As the next generation of SMS messaging, RCS combines the effectiveness of SMS with the functionality of WhatsApp and the richness of an app. By refocusing corporate apps and using RCS messaging, brands can create and send compelling branded content using video, GIFs, quick response buttons, carousels and maps, chatbots and quick response buttons. RCS can be used to send servicing and marketing messages directly to customers, making it easy for them to take action without having to jump in and out of an app.
A call for security
RCS messaging also enables companies to create compelling branded content to engage audiences and position them as an active participant in conversations. For example, if a prospective home owner is looking to see how much they can borrow for a mortgage, they could receive helpful information in real time via RCS messages with their chosen bank.
To benefit fully from this opportunity, companies need to first establish trust with mobile users – particularly if conversations include the sharing of personal information such as bank details. In the UK, bank customers lost £500m to mobile scams in the first half of 2018 alone. Some of this is a direct result of phishing text messages where customers authorise transfers or share bank details with imposter contacts claiming to be from their bank. It can be difficult for customers to identify whether they are receiving genuine messages.
With RCS – security is part of the package. The messaging type has verified sender ID capability. Not to mention, with RCS’ ability to deploy custom colors, logos and brand names in the sender ID, companies can share messages that match the look and feel of their apps, websites and other digital offerings to establish a clear corporate identity. For mobile users, a message from their bank will be instantly recognisable. Compared to over-the-top (OTT) solutions such as WhatsApp and some apps, RCS messaging is married by global network operators and must therefore adhere to carrier grade policy.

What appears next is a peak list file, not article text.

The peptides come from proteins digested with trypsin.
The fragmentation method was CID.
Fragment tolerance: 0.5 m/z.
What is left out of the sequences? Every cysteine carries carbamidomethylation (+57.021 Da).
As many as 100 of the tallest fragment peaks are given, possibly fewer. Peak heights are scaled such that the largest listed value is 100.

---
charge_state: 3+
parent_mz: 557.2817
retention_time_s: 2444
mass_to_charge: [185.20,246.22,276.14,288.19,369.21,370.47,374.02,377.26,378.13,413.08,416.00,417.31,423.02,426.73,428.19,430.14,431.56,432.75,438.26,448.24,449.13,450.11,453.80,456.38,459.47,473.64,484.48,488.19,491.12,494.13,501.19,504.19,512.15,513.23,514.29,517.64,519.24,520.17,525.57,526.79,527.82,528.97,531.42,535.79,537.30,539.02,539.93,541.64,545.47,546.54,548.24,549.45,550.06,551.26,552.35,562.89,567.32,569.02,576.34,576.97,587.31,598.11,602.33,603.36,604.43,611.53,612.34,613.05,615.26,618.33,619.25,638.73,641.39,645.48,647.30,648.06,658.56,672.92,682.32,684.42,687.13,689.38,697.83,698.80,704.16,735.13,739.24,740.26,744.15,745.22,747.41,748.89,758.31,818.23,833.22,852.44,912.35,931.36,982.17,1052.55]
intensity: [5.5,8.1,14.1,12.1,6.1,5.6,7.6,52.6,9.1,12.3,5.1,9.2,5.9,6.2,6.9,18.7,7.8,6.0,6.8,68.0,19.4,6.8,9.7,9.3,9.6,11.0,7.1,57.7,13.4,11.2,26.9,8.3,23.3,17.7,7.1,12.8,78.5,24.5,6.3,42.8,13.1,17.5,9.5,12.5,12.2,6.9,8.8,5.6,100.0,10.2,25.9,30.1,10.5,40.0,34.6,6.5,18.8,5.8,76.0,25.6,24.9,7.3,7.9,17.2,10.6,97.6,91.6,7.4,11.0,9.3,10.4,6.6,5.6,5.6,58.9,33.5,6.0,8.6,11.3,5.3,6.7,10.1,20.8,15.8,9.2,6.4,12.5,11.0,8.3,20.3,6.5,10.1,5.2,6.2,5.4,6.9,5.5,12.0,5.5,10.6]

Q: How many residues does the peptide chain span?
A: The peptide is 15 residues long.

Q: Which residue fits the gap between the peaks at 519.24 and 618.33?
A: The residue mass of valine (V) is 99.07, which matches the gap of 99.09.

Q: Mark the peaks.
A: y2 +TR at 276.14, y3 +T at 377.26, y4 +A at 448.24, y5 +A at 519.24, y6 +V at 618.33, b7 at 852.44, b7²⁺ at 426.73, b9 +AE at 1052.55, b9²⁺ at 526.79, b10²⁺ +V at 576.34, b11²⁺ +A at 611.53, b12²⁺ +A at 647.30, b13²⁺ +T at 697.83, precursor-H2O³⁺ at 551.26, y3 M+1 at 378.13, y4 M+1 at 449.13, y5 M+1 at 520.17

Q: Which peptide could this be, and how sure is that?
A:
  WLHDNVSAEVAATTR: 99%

RCS has the potential to complement brand apps by offering a universal, in-built solution for instant engagement with brands if customers need further assistance. Rather than calling customer services (and being put on hold), RCS can offer instant chat and media sharing. This presents opportunities for companies to develop their customer service offerings and is a revenue-generator for operators whose networks support RCS.
Consumers increasingly rely on mobile first experiences, whether it is customer care interaction with a bank or making a purchase with an online retailer. Companies can benefit by creating messages customers want to open and make it is easy for users to take action.
With RCS messages, customers have an instant way to call or text, open an app or initiate and complete a purchase. They can include rich multimedia components – without the size restrictions of MMS messaging – and support high resolution images, animated GIFs, audio and video clips.
A message from your airline reminding you to check in for a flight could soon provide a full check-in experience, complete with boarding pass, visual flight updates, and terminal maps on demand. Fast food outlets at the airport could even include engaging offers and promotional messages directly within the messaging experience.
While corporate apps may be dropping off the radar, the customer interaction and engagement they spearheaded is not. RCS messaging presents brands with another way to approach and interact with consumers. RCS will be native to all devices and will not require a mobile user to find and download an app to access its capabilities. Companies that invest in RCS and its potential to consistently add value, will command consumer attention, gain important customer experience advantages over competitors and share clear marketing messages.